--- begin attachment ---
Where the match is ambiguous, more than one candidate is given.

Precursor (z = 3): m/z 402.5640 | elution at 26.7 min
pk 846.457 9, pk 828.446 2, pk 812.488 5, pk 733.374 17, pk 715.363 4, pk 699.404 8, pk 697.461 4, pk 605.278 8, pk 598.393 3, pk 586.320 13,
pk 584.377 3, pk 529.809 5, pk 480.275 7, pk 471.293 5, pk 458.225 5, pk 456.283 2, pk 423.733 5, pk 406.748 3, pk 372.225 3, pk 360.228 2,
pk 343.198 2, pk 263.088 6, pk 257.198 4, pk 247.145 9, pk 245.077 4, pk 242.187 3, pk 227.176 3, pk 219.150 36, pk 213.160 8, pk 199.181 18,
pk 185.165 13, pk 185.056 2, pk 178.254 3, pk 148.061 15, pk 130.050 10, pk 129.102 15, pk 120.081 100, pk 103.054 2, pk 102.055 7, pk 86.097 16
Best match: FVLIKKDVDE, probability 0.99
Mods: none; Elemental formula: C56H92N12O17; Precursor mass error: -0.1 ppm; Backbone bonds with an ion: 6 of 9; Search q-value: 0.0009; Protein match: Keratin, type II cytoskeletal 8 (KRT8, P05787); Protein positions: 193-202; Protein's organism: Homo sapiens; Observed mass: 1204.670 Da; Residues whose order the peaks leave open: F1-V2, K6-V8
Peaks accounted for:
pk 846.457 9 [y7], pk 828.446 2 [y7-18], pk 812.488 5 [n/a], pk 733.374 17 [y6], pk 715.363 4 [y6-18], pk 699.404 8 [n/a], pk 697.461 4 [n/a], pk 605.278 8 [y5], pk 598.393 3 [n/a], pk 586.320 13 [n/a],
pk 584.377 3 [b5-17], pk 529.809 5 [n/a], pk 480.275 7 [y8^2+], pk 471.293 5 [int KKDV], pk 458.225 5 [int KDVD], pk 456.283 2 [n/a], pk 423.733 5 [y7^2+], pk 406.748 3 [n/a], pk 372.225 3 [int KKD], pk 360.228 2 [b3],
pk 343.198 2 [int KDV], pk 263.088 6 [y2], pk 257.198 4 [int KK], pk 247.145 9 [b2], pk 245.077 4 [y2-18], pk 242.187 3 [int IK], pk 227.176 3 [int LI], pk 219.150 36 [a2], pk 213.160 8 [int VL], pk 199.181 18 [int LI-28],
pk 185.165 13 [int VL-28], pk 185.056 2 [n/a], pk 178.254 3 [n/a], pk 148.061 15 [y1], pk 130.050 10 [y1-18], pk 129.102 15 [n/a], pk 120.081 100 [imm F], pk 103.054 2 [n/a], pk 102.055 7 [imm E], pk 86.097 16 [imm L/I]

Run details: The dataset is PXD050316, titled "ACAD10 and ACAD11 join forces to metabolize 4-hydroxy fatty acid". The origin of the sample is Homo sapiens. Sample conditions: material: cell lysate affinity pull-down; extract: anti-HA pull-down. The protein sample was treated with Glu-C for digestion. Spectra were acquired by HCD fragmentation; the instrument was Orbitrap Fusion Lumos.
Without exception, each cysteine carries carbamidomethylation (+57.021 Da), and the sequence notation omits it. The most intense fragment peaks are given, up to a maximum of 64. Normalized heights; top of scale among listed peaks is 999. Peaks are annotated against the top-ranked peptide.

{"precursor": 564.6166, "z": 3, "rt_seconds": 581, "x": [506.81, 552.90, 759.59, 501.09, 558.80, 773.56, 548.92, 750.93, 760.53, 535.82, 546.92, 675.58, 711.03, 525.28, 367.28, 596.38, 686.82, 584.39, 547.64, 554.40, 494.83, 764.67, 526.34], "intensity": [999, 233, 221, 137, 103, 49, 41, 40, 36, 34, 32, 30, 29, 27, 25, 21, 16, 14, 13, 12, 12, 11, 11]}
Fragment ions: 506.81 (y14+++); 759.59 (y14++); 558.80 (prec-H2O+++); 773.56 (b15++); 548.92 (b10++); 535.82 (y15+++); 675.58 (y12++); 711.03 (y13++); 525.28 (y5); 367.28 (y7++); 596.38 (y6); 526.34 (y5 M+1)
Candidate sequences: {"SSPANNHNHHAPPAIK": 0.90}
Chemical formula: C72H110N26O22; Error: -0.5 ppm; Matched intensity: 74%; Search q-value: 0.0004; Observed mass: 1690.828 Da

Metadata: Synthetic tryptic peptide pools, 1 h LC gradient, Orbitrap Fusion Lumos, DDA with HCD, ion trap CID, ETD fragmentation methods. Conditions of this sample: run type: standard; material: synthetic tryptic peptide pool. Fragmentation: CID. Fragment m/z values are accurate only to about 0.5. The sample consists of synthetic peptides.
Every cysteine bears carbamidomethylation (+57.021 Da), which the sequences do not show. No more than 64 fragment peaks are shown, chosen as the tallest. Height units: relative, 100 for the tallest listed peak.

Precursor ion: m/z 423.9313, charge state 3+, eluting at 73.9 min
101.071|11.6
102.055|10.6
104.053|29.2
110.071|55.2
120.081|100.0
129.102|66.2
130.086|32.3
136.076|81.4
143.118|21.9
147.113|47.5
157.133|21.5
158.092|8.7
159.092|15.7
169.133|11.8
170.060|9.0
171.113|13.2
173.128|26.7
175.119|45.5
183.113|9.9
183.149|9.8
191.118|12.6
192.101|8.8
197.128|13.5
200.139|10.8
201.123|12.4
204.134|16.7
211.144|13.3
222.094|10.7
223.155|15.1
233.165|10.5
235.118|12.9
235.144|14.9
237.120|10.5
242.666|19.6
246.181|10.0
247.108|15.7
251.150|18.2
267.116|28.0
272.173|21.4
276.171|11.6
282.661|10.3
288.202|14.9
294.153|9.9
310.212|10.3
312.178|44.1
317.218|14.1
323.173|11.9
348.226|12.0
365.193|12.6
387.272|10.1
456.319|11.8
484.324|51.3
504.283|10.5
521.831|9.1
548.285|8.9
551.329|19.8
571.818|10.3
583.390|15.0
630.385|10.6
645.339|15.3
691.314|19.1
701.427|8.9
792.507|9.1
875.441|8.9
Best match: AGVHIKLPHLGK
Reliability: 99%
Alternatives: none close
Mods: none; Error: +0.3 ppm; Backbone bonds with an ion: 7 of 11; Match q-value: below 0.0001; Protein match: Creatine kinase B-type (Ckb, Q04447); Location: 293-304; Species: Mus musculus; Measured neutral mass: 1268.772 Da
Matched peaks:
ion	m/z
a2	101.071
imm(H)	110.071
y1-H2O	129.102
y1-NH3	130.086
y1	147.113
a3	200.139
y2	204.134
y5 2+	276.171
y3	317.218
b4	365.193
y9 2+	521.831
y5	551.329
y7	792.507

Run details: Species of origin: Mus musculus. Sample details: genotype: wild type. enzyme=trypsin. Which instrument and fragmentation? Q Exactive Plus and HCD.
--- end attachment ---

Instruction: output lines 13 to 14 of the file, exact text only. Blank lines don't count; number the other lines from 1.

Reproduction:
pk 185.165 13 [int VL-28], pk 185.056 2 [n/a], pk 178.254 3 [n/a], pk 148.061 15 [y1], pk 130.050 10 [y1-18], pk 129.102 15 [n/a], pk 120.081 100 [imm F], pk 103.054 2 [n/a], pk 102.055 7 [imm E], pk 86.097 16 [imm L/I]

Run details: The dataset is PXD050316, titled "ACAD10 and ACAD11 join forces to metabolize 4-hydroxy fatty acid". The origin of the sample is Homo sapiens. Sample conditions: material: cell lysate affinity pull-down; extract: anti-HA pull-down. The protein sample was treated with Glu-C for digestion. Spectra were acquired by HCD fragmentation; the instrument was Orbitrap Fusion Lumos.